Leicester City Council has begun a £13.5m regeneration of the St Margaret’s bus station as part of a major overhaul of the city centre.
The project will replace the old bus station and aim to create more attractive routes for pedestrians and cyclists.
Encouraging more people to use sustainable transport and cutting the carbon footprint of the city’s buildings are key aims of Leicester’s Climate Emergency Strategy, which sets out a plan to make the city carbon-neutral by 2030.
The project is due for completion by summer 2022.
Commenting on the development, councillor Adam Clarke, deputy city mayor for Environment and Transportation, said: “These exciting plans to replace St Margaret’s Bus Station with a striking, new, and net-zero carbon building represents an ambitious and important step forwards in our efforts to become a carbon neutral and climate adapted city by 2030.
“It shows our commitment to decarbonising buildings and will build on our work to promote sustainable transport and support bus operators to convert to low-emission fleets.
“In many ways, this new carbon neutral bus station building will be a flagship for what we are striving to achieve in Leicester.”
The new station will feature a series of energy efficiency and renewable energy measures, which should help make the new station a net-zero carbon building.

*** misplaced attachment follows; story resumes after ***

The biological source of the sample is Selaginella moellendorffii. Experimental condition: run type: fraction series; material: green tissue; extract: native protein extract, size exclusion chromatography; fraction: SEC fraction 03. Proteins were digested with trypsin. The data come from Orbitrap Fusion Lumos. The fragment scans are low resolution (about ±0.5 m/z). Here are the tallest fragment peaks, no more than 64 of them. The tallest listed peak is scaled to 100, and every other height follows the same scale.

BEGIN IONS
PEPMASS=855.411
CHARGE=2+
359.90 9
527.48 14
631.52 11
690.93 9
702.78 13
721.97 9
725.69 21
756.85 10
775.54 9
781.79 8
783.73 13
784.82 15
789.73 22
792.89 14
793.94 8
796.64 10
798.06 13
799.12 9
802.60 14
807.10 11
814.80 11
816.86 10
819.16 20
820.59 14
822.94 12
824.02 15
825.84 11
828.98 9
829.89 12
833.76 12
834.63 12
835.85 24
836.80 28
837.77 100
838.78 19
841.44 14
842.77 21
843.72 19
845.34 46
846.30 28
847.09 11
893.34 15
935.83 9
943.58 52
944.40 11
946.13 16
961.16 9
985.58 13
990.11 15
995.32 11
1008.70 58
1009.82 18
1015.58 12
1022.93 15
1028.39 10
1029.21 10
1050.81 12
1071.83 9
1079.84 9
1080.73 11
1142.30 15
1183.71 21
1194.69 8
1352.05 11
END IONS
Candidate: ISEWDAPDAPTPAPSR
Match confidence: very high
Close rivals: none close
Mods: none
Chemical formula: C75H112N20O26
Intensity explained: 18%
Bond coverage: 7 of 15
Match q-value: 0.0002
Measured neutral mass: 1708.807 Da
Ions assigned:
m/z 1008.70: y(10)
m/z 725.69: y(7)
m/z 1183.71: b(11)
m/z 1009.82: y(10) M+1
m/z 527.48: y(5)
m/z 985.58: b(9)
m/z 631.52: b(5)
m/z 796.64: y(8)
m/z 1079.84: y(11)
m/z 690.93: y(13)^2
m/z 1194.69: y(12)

The roof will be fitted with around 750sqm of photovoltaic panels, which will generate enough energy to power the station and feed surplus green energy back into the grid.
Electric bus charging points will also be installed, and the new building will feature storage for 150 bikes and increased capacity for national and regional bus services.
Further, the station will sport glazed walls and a curved aluminium roof, reusing the steelwork frame of the previous building.
A new café, better seating, improved toilets, and digital passenger information are all set to be included as part of the regeration.
The redevelopment of this area is supported by a £10.5m allocation from the Getting Building Fund, a pot of government money awarded to the Leicester and Leicestershire Enterprise Partnership (LLEP) for “shovel-ready” infrastructure projects.
Kevin Harris, chair of the LLEP board of directors, said: “St Margaret’s Gateway is a significant investment in the future of Leicester, and I’m very pleased that the LLEP has been able to support it via our Getting Building Fund allocation.
“A major regeneration project at one of the key gateways to the city, the new bus station and improvements to the surrounding roads will be a great benefit to the local economy, creating jobs, and connecting Leicester to the wider county and the rest of the UK.
“The building’s carbon neutrality is a major boost to our goal of a net-zero Leicester and Leicestershire, and it’s great to see new investment in the green infrastructure of the future.”
Image: Artist’s impression of the completed regeneration of St Margarets bus station in Leicester